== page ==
Traveling and attending conferences is hard with children and it is a gender equity issue that isn’t recognised enough. Although inclusive conferences won’t cause an overall cultural shift in sexism within academia, there are certain ways to lessen this significant obstacle for women and caregivers. Here are some points that conference committees and organisers may consider:

 

  • Have your conference on weekdays. This has also recently been proposed by Victoria Bateman an economics historian using the #endweekendconference hashtag. Having a weekday conference means that for the local participants their normal childcare arrangements are available.
  • If you are organising a bigger conference look into offering free or user-pays childcare at or near the venue. Also make sure that the burden of other babysitting duties doesn’t fall on female graduate students. This is an equity issue in itself, with the burden of care and pastoral roles in academia being held by women. Also as a conference goer don’t be afraid to ask about childcare options.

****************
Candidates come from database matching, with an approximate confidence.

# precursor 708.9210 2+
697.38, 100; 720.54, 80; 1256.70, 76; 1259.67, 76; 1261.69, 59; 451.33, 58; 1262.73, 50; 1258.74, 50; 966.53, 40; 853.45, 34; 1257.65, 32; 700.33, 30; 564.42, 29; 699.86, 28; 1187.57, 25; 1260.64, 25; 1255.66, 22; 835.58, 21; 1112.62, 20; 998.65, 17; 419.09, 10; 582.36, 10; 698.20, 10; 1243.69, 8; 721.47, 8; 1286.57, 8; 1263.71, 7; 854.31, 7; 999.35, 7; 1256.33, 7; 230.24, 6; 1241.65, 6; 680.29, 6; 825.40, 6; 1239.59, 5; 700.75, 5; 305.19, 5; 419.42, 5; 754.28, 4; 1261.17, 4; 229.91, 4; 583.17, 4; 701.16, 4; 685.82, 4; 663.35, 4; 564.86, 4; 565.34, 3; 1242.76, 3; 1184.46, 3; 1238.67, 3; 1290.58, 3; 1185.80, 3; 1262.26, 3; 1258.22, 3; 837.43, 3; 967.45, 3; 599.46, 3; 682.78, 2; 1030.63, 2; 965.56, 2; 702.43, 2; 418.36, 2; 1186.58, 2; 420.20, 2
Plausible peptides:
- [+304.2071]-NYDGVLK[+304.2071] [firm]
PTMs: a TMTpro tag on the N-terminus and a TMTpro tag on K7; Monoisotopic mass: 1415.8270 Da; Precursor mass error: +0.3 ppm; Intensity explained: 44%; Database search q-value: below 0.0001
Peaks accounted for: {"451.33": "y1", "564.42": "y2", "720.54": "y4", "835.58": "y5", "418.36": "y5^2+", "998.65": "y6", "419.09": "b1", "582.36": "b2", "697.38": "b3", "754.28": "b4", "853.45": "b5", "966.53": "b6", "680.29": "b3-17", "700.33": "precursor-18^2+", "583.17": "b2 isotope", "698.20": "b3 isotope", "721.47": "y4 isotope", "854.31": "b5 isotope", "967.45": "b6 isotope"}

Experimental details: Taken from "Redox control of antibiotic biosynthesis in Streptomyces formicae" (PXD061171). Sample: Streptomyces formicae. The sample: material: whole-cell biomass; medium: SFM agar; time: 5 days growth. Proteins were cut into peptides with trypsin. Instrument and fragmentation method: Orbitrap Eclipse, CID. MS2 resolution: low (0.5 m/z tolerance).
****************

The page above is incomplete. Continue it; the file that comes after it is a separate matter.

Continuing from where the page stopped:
• As well as offering student awards and grants for conference attendance, offer family care grants to help researchers offset the cost of childcare. An excellent example of this has been instituted by the American Association of Physical Anthropology’s Committee on Diversity Women’s Initiative offering the Family Care Award Committee for Diversity for their 2016 conference.
  • Include in your advertising and programmes that you are a baby and family-friendly conference. This is a very simple, but effective way that you can encourage the attendance of caregivers.